2009: Year of the Side Project

Photo by Hugo90 on Flickr used under Creative Commons

Photo by Hugo90 on Flickr used under Creative Commons

I started this post before the New Year, and it sat in drafts for a long time.

It was never meant to be a prediction post, so the title makes it feel a bit funny. Still, I kept it because this year, the side project seems more common than ever.

Maybe it’s a function of Portland or maybe a function of the geeky crowd with which I associate, but it seems like everyone has so many side projects, that you wonder about their front one (or ones).

As an example, Shizzow started out as a side project for a handful of good people I know here in Portland. They all had full-time gigs (some still do), and Shizzow was a pet project they hoped would take shape. It has (and is awesome), and having at least one side project seems to be the norm, not the exception.

Take my pal Rick, who has about 8,000 different ventures going at any given time, including the Silicon Florist, in addition to his family and his front project that pays the bills.

Rich, Paul and Matt are the same way. So am I.

Every time I go to a meetup (like BarCamp Portland last weekend), I chat with people about their side projects. We even had a meetup about how to bump your side project to a full-blown startup, aptly named From Side Project to Startup, and there are places like TechShop (now in Portland and Menlo Park) where you can work on those projects.

We all give 12+ hours to real work each day, then split the remaining hours between family and our side projects, with a sprinkling of recreation depending on the week. Oh, and sleep sometimes.

Didn’t used to be so common, from what I remember, or maybe I just didn’t notice.

I’ve seen this pay off for projects like Shizzow, but many really great ideas never get off the ground because of time constraints. Makes you wonder.

Used to be you had to sign an NDA before speaking in hushed tones about side projects, or maybe that was just in the Bay Area. Now, people don’t seem as guarded.

Is this a function of our geekiness, i.e. we like to create stuff and push boundaries and have technical savvy to do so? Does it matter where you live or what you do for a living? Are your side projects technical, or do you dabble in other pursuits for a change? Or both?

I’m guessing they’ve always been there, you know that thing you’d really like to do if you only had the time/money/both, but is it easier to make them reality now?

Interested to hear your thoughts, including your side projects, if you have any and want to share.

AboutJake

a.k.a.:jkuramot

7 comments

  1. Cool stuff. Located in Oregon?

    I don't know the official HR policy in so many words 🙂 My side projects aren't for pay either, just for personal edification, which makes them a bit different.

  2. Most of the team is in Portland (my home town, but I'm contracting at Oracle Japan now), so I was excited to see all your links to events and people in Portland, makes me want to go back… 🙂

    There is some entrepreneurial spirit in Japan, but it's a bit harder to find than in the US.

  3. Most companies I've worked for make you sign your intellectual property life away, don't know about Oracle, but it usually refers to whatever business the company is in. When I've been indie, I got much work where other people had kept ownership of modifications of third-party apps, and customers would prefer hiring me to do work that they could own over paying someone slimy to install something they had written for someone else. I never wanted to do a software side project 'cause I always had too many projects going as it was. Sometimes did fun stuff if a company supported it (like “where to go for lunch?” generators) but that kind of support was always rare. I don't consider usenet/oracle forums a side project, since it is so close to my vocation, but probably should. My rationalization is showing 🙂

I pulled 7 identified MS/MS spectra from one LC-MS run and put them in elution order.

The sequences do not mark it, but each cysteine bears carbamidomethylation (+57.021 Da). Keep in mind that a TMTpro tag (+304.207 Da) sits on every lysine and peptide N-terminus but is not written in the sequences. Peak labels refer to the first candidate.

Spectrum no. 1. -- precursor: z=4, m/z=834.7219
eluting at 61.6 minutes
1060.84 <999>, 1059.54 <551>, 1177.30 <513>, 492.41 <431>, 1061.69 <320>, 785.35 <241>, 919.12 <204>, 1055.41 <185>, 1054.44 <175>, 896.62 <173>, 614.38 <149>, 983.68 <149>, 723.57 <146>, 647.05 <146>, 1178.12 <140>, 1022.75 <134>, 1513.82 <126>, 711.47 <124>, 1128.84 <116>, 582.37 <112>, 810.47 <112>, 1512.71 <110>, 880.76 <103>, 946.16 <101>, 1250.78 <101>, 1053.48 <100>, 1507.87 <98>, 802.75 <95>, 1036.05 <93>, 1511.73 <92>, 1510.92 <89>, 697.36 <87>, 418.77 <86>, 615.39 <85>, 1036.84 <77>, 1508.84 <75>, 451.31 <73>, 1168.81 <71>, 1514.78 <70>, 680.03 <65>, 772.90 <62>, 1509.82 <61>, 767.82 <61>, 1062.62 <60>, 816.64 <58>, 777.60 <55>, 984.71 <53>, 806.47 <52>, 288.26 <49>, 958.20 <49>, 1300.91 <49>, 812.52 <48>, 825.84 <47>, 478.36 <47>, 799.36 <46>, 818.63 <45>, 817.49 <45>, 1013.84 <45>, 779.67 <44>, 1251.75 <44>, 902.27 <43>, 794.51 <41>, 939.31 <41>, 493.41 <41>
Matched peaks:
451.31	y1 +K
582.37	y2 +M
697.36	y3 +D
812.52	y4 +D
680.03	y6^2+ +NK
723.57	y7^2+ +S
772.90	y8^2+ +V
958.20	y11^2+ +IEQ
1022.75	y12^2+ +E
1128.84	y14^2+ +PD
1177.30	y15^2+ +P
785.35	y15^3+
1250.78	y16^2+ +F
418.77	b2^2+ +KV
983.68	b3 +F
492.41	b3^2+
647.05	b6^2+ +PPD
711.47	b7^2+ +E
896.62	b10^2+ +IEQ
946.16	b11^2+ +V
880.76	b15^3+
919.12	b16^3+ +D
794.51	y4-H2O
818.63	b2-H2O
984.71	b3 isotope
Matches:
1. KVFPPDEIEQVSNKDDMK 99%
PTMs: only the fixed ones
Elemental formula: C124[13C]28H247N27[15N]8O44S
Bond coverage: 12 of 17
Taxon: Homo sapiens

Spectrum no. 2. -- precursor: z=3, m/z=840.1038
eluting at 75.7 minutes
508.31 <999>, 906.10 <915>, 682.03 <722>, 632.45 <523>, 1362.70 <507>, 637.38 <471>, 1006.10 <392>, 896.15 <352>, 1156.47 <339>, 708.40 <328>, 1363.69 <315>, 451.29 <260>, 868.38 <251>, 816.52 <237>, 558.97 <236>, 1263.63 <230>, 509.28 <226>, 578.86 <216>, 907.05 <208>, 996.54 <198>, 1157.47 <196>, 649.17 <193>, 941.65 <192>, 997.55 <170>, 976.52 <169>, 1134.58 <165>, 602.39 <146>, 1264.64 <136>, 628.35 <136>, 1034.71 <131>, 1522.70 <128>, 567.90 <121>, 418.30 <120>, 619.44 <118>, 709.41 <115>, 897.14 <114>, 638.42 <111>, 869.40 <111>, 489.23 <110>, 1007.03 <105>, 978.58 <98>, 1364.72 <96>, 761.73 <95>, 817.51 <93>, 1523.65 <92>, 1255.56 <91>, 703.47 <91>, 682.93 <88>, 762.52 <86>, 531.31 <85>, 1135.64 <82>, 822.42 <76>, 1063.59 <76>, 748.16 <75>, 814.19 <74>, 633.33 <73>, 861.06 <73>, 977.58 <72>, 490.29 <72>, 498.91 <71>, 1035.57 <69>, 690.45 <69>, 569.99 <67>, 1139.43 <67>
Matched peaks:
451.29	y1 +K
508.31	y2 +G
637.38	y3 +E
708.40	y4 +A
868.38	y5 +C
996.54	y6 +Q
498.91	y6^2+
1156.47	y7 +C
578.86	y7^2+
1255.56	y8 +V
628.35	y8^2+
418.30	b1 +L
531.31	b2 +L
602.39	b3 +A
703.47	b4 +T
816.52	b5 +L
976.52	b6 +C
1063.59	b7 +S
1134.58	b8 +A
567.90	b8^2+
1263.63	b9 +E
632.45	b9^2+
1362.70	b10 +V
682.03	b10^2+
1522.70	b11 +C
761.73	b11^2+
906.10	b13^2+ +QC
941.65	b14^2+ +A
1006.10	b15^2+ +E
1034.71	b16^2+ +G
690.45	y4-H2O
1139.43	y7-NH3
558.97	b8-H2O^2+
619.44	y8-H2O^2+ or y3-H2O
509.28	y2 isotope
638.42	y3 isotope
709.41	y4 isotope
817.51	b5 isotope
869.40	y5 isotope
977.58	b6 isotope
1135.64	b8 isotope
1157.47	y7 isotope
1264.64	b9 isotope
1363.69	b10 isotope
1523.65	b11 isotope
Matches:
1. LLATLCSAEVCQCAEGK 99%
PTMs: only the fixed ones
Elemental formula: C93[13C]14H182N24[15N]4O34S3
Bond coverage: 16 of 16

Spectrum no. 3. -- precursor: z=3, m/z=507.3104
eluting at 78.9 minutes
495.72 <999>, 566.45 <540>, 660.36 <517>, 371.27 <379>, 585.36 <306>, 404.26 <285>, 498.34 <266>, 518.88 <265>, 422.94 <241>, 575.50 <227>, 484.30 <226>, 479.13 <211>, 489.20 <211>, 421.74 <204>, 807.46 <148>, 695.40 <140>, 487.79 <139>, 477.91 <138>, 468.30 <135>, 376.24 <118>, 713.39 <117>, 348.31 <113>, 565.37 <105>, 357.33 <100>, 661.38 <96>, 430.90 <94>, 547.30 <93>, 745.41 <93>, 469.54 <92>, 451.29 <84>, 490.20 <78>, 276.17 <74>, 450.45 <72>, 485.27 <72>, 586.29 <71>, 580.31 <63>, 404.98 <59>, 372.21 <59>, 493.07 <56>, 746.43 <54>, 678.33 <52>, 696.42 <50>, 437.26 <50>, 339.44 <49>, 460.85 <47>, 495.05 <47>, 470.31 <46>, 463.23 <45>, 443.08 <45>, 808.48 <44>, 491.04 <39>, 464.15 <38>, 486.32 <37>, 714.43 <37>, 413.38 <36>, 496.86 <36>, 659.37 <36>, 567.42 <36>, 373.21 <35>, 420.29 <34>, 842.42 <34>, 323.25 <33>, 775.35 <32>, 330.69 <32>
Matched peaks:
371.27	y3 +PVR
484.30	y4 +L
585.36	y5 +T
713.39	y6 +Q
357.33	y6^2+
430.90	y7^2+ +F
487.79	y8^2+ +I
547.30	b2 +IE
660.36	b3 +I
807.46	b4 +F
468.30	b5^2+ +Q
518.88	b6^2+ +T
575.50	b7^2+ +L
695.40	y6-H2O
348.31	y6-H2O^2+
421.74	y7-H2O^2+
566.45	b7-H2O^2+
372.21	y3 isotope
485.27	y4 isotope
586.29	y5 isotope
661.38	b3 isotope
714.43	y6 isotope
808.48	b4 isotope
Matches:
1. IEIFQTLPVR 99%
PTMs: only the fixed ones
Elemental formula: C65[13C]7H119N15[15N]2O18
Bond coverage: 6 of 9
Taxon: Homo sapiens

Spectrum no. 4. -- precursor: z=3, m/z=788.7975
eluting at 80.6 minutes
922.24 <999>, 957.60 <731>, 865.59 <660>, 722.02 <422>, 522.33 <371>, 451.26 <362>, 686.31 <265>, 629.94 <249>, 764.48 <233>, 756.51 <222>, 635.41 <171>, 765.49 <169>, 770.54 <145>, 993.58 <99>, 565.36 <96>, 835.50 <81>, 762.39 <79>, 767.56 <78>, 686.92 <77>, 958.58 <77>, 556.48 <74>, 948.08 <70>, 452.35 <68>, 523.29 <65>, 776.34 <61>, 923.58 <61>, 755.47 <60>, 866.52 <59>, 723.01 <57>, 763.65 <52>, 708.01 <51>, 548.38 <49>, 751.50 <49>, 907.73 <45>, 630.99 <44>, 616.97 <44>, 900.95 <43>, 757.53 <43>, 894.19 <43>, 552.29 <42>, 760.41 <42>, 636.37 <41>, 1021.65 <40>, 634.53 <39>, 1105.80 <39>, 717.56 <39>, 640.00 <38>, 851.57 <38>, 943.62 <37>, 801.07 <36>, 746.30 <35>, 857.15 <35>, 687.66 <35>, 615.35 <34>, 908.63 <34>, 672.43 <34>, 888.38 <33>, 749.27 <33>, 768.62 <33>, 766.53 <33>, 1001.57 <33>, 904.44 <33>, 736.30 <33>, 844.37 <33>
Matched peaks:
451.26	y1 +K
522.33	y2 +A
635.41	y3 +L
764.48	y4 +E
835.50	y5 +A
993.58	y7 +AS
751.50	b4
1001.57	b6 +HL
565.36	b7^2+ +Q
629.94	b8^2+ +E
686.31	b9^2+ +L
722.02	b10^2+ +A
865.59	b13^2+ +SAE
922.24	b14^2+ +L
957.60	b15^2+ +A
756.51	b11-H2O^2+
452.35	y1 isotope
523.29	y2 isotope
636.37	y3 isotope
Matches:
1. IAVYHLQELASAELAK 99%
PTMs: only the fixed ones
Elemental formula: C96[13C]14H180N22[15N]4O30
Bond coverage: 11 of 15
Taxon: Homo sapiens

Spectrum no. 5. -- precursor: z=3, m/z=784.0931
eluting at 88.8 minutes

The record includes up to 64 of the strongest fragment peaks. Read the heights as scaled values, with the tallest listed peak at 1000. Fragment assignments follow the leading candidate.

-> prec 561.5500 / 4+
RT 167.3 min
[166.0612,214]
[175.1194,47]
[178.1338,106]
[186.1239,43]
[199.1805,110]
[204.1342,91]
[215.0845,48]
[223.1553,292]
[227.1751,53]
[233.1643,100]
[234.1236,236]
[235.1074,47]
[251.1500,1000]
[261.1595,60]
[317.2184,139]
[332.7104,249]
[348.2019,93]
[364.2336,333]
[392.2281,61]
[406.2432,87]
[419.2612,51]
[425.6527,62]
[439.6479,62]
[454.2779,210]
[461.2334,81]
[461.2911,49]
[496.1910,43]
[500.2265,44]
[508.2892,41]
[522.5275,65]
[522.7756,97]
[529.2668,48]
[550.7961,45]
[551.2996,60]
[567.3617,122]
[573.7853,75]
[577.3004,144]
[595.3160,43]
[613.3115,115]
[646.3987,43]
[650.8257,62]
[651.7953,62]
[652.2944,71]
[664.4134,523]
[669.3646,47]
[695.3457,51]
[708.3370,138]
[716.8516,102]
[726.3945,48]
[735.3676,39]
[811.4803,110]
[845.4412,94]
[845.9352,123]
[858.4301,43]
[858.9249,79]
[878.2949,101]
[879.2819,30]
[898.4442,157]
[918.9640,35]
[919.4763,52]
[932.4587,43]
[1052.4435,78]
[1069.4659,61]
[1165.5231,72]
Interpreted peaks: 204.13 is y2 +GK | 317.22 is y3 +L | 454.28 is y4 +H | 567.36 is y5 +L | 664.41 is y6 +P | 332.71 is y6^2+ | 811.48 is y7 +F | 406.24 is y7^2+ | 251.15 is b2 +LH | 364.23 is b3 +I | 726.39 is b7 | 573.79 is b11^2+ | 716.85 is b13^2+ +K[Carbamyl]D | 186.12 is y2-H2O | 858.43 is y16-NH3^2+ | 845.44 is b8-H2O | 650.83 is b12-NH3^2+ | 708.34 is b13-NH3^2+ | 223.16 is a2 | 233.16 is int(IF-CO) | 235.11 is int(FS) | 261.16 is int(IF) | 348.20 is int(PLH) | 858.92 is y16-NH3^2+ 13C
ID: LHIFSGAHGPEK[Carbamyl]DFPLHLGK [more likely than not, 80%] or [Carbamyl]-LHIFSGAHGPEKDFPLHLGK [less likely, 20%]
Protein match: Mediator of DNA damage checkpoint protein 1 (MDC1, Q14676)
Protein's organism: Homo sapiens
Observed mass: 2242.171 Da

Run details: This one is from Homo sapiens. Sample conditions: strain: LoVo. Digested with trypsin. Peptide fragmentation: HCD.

My side projects have tended to be explicitly non-software, usually automotive or real estate related. The latter has been a similar magnitude to 401K and similar investments, with about an order of magnitude better return (varying with the obvious economic vicissitudes, but % diff quite stable over 30 years). Cars are old depreciable things, do those only for love, not money, though some thought can save a lot of money, especially when someone else's love doesn't.

    Yes, I was a Corvette expert, though I've started to forget things since kids took priority. I have a big box of pix from my 35mm days I haven't scanned in yet. But I lost the one video of me racing, dammit, I noticed because that was the first thing I got off my butt to digitize. Prolly got put in a Barney box on “clean everything up the maids are coming” day and given to charity…

    (Haven't been to Michigan, though, so I probably don't know the car in your pic, though I have met a number of Corvette Engineers from there, who may. Corvetteomania is a fun obsession.)

  4. Yeah, I keep my side projects to stuff that I enjoy and won't conflict. Easier that way.

    I've always wanted to tinker with cars, not sure why. Probably the same thing about me that wants to solve problems with software. The same urge drives me to tinker around the house.

    I'm not a Corvette enthusiast, just really like the 50s models. Share those pics when you get them digitized.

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